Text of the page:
IDC researchers predicted U.S. SMBs would spend more than $125 billion on advanced technology in 2011.
Despite persisting economic
challenges, small and midsize business IT spending growth has returned more
rapidly than expected since the recession officially ended in 2009. Access to
credit is still limited and firms remain reluctant to add new employees, but
emerging technologies are disrupting established patterns of IT acquisition,
and the nearly 8 million SMBs in the United States will spend more than $125
billion on advanced technology in 2011, according to a new report from IDC.
U.S. SMBs will spend more
than $125 billion on advanced technology in 2011, an increase from
approximately $120 billion in 2010, IDC researchers predict. These two years of
spending growth represent a substantial rebound from 2009, when SMB IT spending
declined by 4.2 percent.
SMBs are responding to
today's new economic realities in distinct ways and, in many cases, adapting
differently from large enterprises: Although the small-business segment has
traditionally shown higher IT spending growth, that pattern was broken in the
past two years as smaller firms were more adversely affected by the economic
downturn. That noted, the small, lower-midsize and upper-midsize segments will
each continue to make a significant contribution to total SMB spending, though
upper-midsize firms will have the highest rate of spending growth in 2011.
Notebook PCs will continue
to be the form factor of choice and will represent a larger share of total PC
shipments into the SMB market than desktops, the report said. In 2015, the
number of SMBs with notebooks will approach 4.7 million.
IDC researchers also
predicted the number of SMBs with LANs would exceed 4.5 million in 2015, as
even smaller businesses look to connect their users' PCs. The declining price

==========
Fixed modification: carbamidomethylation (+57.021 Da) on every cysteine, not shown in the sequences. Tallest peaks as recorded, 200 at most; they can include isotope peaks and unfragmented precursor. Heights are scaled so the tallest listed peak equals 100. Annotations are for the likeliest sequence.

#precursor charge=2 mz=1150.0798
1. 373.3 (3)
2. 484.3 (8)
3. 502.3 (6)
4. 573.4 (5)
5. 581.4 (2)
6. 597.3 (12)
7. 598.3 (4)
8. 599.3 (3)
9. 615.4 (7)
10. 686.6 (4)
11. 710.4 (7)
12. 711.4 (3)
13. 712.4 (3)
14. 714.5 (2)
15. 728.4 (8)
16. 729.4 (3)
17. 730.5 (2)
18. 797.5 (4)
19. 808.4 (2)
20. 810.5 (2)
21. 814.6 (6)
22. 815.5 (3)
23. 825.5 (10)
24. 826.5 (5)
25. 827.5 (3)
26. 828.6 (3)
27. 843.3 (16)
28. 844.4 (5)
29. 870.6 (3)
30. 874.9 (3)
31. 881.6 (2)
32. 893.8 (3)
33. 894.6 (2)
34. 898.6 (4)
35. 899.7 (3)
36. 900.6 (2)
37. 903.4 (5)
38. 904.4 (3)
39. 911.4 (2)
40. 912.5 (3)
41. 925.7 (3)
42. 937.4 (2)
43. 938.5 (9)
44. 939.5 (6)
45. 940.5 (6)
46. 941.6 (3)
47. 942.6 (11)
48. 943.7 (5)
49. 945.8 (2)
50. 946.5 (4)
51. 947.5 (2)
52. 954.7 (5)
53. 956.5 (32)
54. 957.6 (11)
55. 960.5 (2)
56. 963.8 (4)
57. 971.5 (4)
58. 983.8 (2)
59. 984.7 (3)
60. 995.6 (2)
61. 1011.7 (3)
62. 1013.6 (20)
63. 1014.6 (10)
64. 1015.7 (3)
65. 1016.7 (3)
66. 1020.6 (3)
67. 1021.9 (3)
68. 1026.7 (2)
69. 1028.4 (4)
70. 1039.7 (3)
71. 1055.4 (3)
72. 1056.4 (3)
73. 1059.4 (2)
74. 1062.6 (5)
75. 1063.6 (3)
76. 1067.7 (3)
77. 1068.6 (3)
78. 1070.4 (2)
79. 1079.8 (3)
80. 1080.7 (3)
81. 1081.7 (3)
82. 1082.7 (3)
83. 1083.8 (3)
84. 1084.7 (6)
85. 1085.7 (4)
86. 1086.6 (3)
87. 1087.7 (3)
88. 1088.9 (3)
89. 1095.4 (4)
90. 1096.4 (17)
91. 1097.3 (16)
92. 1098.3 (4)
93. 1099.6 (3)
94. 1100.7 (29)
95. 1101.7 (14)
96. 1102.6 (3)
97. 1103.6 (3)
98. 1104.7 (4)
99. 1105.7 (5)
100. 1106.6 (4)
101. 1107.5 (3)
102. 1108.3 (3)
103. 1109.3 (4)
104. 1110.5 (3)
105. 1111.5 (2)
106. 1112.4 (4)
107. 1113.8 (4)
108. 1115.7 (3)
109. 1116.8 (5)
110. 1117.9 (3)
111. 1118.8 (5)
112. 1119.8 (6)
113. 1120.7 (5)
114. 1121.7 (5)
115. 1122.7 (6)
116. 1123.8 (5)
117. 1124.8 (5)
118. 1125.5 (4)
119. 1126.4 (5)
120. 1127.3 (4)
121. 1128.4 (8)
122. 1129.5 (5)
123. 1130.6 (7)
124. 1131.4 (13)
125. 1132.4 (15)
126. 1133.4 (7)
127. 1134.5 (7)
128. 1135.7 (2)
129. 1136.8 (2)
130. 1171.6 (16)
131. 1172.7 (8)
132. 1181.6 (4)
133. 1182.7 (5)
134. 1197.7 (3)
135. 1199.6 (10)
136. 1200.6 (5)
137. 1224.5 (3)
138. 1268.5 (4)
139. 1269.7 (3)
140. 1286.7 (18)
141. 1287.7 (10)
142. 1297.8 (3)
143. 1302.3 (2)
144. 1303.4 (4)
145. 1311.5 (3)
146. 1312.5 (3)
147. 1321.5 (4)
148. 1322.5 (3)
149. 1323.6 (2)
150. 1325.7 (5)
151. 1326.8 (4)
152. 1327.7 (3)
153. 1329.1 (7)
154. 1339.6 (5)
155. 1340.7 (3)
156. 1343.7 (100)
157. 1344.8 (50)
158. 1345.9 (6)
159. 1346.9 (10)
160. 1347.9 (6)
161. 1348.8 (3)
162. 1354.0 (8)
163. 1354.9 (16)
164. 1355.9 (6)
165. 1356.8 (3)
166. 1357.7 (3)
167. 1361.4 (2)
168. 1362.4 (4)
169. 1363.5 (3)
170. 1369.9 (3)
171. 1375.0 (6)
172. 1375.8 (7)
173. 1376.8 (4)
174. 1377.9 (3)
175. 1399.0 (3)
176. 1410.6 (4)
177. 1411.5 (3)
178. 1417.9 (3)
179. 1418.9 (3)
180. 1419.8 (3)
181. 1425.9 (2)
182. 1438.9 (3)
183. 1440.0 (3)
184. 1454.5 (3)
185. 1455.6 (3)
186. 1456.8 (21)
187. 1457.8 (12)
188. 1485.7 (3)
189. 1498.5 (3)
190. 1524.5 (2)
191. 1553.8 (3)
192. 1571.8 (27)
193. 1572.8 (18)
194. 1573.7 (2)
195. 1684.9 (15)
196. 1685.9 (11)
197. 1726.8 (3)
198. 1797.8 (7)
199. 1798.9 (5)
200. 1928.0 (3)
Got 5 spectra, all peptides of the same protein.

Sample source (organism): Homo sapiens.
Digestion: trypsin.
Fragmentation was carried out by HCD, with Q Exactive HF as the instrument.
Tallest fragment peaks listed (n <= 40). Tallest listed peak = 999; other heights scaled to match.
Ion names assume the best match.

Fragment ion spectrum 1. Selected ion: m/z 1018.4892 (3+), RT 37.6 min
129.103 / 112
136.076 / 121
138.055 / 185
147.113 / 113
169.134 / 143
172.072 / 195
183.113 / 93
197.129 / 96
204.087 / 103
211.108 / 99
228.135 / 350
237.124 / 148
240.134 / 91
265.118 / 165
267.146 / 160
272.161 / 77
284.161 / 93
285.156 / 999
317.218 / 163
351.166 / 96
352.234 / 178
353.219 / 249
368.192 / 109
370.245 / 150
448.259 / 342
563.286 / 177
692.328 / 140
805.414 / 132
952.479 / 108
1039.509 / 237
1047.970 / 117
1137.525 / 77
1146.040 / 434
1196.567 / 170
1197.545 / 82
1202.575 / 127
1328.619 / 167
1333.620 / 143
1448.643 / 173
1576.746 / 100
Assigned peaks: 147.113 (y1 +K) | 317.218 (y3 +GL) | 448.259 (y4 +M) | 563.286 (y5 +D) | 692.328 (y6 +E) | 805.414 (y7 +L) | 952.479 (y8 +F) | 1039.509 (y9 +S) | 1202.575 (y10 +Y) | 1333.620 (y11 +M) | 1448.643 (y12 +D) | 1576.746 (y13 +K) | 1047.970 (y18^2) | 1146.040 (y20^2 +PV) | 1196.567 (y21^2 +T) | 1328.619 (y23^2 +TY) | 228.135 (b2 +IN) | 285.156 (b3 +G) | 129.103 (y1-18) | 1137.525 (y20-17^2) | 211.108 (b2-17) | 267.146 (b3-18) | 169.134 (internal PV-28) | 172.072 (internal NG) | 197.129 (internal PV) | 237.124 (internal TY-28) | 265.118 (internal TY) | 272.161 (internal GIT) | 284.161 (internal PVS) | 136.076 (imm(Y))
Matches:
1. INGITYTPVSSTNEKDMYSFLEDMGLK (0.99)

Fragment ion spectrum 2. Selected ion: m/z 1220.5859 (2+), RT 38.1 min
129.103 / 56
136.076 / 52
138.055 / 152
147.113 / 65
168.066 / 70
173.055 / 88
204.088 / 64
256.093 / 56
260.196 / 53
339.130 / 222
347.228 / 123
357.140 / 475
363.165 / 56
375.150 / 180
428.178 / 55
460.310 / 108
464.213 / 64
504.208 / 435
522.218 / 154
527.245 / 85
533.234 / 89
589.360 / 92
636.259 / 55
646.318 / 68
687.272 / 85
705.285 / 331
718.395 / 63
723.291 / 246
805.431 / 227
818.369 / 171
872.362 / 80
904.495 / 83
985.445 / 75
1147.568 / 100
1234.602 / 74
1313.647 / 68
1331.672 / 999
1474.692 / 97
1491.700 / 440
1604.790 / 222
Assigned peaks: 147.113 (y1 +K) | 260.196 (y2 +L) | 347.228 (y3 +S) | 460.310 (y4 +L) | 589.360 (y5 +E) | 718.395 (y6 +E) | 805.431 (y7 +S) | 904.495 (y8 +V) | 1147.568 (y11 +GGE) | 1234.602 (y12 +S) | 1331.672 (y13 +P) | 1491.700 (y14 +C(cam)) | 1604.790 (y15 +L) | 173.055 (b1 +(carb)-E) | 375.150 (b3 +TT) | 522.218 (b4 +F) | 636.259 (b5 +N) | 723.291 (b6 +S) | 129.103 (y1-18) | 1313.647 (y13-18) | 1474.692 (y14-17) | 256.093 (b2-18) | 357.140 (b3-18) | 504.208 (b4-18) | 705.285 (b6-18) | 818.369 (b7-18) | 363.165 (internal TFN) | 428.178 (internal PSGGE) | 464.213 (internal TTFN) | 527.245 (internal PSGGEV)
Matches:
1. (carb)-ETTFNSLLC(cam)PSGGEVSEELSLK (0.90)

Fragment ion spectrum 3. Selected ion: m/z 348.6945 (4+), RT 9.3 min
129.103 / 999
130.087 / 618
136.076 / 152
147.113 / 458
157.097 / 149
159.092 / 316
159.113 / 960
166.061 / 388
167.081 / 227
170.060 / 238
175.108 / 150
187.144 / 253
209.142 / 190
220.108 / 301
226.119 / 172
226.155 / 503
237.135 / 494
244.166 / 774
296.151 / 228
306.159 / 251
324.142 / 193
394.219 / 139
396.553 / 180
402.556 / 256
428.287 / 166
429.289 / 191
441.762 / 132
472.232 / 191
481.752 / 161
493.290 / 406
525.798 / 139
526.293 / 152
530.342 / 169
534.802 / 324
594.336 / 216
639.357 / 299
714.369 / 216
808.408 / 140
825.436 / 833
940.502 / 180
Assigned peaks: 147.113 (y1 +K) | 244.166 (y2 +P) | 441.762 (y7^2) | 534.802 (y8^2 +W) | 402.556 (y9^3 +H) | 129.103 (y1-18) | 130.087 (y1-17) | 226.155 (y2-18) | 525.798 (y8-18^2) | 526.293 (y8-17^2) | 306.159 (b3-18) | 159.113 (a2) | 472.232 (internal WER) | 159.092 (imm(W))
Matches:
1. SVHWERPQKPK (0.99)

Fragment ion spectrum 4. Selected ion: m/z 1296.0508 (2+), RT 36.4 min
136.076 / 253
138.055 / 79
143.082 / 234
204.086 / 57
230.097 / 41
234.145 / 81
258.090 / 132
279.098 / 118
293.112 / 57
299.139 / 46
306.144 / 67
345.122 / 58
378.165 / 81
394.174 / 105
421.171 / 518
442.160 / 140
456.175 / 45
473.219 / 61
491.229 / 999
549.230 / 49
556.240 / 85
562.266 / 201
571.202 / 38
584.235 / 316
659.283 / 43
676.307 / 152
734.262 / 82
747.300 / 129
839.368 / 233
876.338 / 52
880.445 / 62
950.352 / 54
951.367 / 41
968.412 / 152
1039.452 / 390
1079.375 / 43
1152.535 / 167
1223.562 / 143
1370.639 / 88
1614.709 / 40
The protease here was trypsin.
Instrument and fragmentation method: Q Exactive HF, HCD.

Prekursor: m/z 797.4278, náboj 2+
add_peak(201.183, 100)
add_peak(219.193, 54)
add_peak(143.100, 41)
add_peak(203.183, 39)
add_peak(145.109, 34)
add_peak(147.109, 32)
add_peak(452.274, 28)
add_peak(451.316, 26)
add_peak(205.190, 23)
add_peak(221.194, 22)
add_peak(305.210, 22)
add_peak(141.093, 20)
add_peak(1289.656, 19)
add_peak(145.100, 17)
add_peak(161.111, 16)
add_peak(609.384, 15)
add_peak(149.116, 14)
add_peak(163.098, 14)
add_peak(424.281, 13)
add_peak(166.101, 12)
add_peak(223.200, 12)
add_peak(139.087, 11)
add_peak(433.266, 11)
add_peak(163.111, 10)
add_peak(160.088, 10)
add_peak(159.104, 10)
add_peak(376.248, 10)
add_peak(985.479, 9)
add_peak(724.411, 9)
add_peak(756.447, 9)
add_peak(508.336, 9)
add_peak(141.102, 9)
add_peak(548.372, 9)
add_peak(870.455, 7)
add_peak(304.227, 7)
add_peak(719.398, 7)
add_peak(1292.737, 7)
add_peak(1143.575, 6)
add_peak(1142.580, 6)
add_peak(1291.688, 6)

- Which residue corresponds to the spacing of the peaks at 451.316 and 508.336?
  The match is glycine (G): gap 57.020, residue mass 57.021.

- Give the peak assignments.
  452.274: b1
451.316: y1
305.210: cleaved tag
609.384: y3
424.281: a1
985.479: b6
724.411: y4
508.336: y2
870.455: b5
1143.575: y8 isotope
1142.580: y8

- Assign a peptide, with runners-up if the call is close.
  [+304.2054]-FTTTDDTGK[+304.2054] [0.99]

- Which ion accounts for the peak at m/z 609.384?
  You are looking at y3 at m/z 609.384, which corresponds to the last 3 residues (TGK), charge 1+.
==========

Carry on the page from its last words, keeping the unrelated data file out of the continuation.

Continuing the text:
of entry-level hardware will drive server acquisition in small firms as
virtualization solutions motivate midsize firms to upgrade and consolidate
their environments, IDC researchers noted.
"SMBs account for an
increasing share of overall corporate IT spending in the U.S.," said
Justin Jaffe, senior research analyst for small/medium-sized business and home
office research at IDC. "Vendors that understand how changing economic
conditions and emerging technologies are affecting IT acquisition for different
company size segments will have a considerable advantage in developing and
marketing technology products and services for SMBs."
In the report, "U.S. Small
and Medium-Sized Business 2011-2015 Forecast: The Return to Spending Growth
Drives Investment in Key Infrastructure Categories," total spending is
presented for 2011-2015, with the baseline year of 2010, and subtotals are
provided for small businesses (less than 100 employees), lower-midsize
companies (100-499 employees) and upper midsize companies (500-999 employees).
The study also forecasts the
total number of small and midsize businesses, with detail for each of IDC's
eight SMB company size sub-segments, as well as the ownership of key technology
categories, including notebook PCs, LANs and server-based LANs.